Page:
On April 6, 2009, the Center on Japanese Economy and Business organized the symposium "Two Behemoths in a Troubled Industry: Toyota and GM." The panel featured Steven Sturm, group vice president of Americas Strategic Research and Planning and Corporate Communications at Toyota Motor North America, and William Holstein, author of Why GM Matters: Inside the Race to Transform an American Icon, with Professor Hugh Patrick, director of the Center on Japanese Economy and Business as commentator. David Weinstein, Carl Sumner Shoup Professor of the Japanese Economy at Columbia University, served as moderator of the symposium which was co-sponsored by Columbia Business School's Asian Business Association, General Management Association, and Japan Business Association. The panelists discussed the strategic positioning of Toyota and GM in the face of the current economic crisis, how they got there, and where they are going.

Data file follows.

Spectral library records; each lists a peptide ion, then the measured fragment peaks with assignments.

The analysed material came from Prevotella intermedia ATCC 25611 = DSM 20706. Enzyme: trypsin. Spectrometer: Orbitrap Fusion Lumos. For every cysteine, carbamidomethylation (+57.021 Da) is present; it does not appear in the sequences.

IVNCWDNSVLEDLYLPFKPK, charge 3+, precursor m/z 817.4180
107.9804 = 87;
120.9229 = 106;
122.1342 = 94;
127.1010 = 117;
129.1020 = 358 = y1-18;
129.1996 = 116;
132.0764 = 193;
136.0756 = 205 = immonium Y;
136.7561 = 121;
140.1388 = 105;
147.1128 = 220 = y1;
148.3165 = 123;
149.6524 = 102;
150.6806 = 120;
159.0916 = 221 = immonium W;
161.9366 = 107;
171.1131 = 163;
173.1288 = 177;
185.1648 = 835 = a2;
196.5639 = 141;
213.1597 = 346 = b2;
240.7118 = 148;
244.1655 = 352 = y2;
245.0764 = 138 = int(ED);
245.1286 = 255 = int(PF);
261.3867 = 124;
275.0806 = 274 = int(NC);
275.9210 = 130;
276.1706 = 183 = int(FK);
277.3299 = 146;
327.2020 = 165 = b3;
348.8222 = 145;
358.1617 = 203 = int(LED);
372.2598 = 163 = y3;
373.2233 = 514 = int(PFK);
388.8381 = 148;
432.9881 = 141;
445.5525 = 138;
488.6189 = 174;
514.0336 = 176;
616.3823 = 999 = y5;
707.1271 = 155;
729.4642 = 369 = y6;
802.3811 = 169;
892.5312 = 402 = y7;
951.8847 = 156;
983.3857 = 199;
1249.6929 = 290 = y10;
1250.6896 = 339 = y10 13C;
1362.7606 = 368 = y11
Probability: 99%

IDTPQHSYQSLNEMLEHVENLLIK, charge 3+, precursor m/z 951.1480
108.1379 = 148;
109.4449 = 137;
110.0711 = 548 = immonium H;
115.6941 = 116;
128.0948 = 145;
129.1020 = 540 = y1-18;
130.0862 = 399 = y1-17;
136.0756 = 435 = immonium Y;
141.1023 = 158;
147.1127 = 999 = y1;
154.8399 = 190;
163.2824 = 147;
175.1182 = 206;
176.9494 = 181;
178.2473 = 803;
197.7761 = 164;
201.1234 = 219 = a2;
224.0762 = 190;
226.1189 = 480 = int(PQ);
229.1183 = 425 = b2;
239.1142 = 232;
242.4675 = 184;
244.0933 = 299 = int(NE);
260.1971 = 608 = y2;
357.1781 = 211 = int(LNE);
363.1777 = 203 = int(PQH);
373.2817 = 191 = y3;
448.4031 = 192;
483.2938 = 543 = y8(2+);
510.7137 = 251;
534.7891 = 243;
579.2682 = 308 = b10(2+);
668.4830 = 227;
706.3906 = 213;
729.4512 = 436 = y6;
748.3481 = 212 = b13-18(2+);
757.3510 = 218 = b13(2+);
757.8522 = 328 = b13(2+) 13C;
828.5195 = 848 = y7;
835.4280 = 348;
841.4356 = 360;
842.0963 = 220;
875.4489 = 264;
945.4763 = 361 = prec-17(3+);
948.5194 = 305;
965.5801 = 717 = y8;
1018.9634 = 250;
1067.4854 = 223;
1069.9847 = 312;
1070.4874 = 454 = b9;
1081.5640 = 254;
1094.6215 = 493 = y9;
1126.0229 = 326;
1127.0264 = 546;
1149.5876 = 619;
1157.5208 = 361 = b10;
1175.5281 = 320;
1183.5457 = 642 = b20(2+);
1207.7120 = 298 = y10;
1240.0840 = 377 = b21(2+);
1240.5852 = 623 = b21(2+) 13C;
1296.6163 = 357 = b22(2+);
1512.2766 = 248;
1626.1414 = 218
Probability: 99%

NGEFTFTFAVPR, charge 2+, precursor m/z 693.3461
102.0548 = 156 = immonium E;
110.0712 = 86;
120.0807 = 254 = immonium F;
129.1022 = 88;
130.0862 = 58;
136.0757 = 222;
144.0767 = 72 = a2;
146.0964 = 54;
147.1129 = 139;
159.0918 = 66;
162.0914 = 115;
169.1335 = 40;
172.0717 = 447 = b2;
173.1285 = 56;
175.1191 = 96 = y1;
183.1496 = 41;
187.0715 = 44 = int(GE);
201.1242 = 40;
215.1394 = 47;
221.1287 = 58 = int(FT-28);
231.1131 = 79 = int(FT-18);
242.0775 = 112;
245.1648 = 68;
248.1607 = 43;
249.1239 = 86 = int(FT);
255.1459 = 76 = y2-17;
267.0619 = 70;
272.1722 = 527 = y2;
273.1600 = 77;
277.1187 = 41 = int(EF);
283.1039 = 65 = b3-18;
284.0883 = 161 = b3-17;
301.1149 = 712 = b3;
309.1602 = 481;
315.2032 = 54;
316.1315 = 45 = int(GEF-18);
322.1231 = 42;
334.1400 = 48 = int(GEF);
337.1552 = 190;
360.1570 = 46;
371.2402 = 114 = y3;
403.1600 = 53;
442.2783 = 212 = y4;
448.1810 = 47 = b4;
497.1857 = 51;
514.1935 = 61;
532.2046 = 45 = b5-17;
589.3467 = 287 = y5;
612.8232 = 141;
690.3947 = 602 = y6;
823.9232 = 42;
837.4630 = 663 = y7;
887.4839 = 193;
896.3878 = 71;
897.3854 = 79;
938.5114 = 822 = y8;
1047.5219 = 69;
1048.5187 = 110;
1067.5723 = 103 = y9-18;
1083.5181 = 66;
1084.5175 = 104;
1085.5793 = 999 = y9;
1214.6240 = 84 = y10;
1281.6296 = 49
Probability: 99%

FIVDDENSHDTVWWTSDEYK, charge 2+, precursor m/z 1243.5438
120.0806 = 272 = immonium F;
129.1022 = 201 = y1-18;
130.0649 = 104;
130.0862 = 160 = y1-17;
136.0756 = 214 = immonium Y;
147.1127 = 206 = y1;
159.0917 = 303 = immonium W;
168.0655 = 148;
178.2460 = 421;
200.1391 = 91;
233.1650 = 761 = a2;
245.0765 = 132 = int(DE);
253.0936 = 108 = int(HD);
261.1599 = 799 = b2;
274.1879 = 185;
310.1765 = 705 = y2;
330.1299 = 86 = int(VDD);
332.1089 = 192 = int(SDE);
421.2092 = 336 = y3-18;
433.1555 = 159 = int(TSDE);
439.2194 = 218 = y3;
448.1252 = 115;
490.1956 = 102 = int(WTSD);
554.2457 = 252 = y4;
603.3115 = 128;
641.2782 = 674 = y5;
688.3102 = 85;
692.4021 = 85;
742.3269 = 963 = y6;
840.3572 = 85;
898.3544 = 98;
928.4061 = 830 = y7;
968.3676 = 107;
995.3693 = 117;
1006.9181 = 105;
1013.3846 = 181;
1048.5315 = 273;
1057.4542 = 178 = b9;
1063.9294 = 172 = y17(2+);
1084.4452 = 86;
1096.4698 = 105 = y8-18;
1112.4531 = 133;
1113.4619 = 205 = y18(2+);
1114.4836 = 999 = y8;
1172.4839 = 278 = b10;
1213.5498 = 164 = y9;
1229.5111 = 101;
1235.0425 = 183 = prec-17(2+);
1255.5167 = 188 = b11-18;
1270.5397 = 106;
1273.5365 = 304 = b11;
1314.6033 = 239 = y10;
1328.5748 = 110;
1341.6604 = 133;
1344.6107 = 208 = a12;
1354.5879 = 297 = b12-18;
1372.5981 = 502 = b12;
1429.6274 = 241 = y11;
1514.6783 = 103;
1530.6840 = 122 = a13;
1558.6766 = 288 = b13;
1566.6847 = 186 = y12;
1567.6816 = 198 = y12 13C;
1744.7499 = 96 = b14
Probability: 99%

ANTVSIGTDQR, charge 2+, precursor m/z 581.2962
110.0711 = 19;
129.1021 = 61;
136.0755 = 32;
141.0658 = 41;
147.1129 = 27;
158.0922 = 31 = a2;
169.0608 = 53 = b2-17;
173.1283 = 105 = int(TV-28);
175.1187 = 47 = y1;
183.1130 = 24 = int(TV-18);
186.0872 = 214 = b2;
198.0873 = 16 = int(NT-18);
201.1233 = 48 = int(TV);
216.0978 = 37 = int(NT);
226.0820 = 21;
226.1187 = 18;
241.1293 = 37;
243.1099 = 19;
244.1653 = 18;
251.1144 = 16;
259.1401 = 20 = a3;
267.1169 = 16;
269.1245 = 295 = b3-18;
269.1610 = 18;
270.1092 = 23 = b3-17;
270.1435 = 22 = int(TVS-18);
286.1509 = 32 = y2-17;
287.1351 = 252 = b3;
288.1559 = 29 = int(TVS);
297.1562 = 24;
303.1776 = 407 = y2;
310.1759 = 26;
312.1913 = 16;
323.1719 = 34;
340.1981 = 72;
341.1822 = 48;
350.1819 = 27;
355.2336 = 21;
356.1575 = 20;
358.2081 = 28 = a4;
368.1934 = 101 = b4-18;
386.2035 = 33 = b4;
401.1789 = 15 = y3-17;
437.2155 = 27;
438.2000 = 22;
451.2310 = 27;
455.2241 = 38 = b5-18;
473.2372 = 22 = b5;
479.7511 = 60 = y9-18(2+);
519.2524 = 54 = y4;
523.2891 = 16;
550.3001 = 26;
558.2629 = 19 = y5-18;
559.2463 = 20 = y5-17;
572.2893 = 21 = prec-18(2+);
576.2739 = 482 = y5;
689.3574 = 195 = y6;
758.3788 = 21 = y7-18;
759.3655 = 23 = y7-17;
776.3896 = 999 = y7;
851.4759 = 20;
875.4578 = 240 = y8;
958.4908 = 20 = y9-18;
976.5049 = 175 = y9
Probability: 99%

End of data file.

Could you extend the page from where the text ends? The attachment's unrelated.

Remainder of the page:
As William Holstein affirmed, the competition between Toyota and General Motors ("GM") represents one of history's greatest industrial rivalries. "These two companies represent more than just companies, they represent the soul of their respective countries..." It began in 1957, when Toyota attempted to penetrate the U.S. market with its first car. Subsequently, it was literally laughed out of the market, with its automobiles mocked as "Toyota pets." By contrast, GM was riding high, capturing over 50% share of the US market by the early 1960s. The fear for GM, as Hugh Patrick points out, was not the threat of competition but rather the threat of break-up via antitrust regulations.